• Learn to Keep Insects Out of your Crops
  • Weeds Can Be Managed Without Chemical Pesticides
  • Learn About Pesticides in Foods
  • Learn About Colony Collapse Disorder and How to Protect Bees
  • Link to SK Organic Resources
  • Driving Near Recently Sprayed Fields Exposes People to Pesticides
  • SNAP Display at Event
  • LIving Near Fields Increases Pesticide Exposure
  • Learn to Manage Pests Naturally
  • Grow a Lush Garden Organically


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The Facts on Integrated Pest Management (IPM); The Top-5 Reasons Why IPM For Urban Landscapes Is Flawed (April 2004) 

Ending Toxic Dependency: State laws allows broad dependency on toxic pesticides. Only four U.S. states call for pesticide reduction and alternatives. "IPM is a term that has no agreed upon definition, and has been widely misused by the chemical and pest control industry”, while "organic agricultural practices are clearly codified."

Advancing Alternatives 2000 (PANNA report)  This report is designed to be a useful resource for individuals, organizations and institutions interested in adopting least-toxic Integrated Pest Management (IPM) methods in urban and suburban settings. It is divided into two equally important parts: case studies of successful IPM programs and a set of appendices that provide useful contacts for IPM programs, IPM consultants and organizations working towards pesticide reduction.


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After three years and no improvement in the amount of pesticide spraying by the city of Regina, the IPM committe was disbanded.

Unknown History of the Regina IPM committee. SNAP’s Submission to the Regina Integrated Pest Management Advisory Committee (March 6, 2007)

Regina IPM comm terms of ref 1-2004

Hjertaas's Presentation on IPM to the Parks and Community Services Committee, city of Regina, Jan 21, 2004.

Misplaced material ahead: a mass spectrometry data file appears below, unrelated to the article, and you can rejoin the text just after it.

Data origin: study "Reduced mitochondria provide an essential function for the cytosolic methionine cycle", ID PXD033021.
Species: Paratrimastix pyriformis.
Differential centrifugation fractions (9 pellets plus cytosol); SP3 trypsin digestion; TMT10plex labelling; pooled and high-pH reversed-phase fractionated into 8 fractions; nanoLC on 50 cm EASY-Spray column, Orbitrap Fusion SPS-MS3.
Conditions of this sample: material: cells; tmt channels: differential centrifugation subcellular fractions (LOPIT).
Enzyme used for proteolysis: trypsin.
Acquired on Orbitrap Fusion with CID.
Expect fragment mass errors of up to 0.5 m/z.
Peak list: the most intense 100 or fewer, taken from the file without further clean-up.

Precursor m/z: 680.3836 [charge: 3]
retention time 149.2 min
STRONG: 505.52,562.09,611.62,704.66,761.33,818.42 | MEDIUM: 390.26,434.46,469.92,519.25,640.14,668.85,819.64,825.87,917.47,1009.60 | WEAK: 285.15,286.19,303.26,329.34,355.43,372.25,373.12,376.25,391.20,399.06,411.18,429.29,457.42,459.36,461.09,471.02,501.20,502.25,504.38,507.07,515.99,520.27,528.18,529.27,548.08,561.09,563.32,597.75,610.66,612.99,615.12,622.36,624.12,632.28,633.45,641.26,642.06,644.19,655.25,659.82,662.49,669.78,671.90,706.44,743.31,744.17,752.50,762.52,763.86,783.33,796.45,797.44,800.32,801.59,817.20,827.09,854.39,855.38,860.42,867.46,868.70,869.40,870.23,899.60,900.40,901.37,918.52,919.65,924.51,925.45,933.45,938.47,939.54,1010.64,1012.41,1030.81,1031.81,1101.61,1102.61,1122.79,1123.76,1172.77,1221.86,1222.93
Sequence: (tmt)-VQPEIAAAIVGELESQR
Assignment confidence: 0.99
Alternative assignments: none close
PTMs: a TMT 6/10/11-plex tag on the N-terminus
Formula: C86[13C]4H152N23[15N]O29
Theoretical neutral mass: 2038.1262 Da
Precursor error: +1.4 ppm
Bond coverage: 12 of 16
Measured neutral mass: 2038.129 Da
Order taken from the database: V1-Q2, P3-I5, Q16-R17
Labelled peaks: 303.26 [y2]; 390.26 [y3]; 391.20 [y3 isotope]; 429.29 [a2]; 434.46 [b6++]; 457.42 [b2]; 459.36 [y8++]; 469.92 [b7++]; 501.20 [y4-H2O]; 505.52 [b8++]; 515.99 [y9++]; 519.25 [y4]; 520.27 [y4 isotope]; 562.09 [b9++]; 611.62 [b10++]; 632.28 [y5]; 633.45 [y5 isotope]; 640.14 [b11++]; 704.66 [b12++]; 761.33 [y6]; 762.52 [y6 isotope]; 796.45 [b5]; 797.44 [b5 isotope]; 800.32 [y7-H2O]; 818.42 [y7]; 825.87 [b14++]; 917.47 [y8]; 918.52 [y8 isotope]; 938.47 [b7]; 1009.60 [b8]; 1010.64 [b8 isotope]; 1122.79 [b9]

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IPM (Integrated Pest Management) Fails to Stop Toxic Pesticide Use(Beyond Pesticides, October 15, 2021) Integrated Pest Management (IPM) is a 60-year-old approach to agricultural practice that, when first conceived and implemented, had among its goals a significant reduction of synthetic pesticide use, and the health, environmental, and ecosystemic benefits that would flow from that. However, as a study published earlier in 2021 concluded, IPM has overall been unsuccessful in achieving those goals. The researchers propose to replace IPM with “Agroecological Crop Protection ACP,” the application of agroecology to protecting crops from damage (usually by insects or weeds).

Biological Pest Controls Combat Citrus Disease after Pesticide Failure (Beyond Pesticides August 9, 2013) This use of biological pest control demonstrates that the use of toxic chemicals is unnecessary as safer alternatives have already been proven effective.

Goats Replace Herbicides at Historic Washington, DC Landmark  (Beyond Pesticides, August 8, 2013) 

Research Shows Structural IPM Confronts Pests and Reduces Pesticides
(Beyond Pesticides, February 3, 2012) A new study recently published in the Journal of Integrated Pest Management (JIPM) shows that from 2003 to 2008 the use of insecticide active ingredients was reduced by about 90% in University of Florida (UF) housing buildings after an Integrated Pest Management (IPM) program was implemented...

New Study Finds “Single Visit” IPM Successful in NYC Public Housing (Beyond Pesticides, April 21, 2009) 

more on pesticide alternatives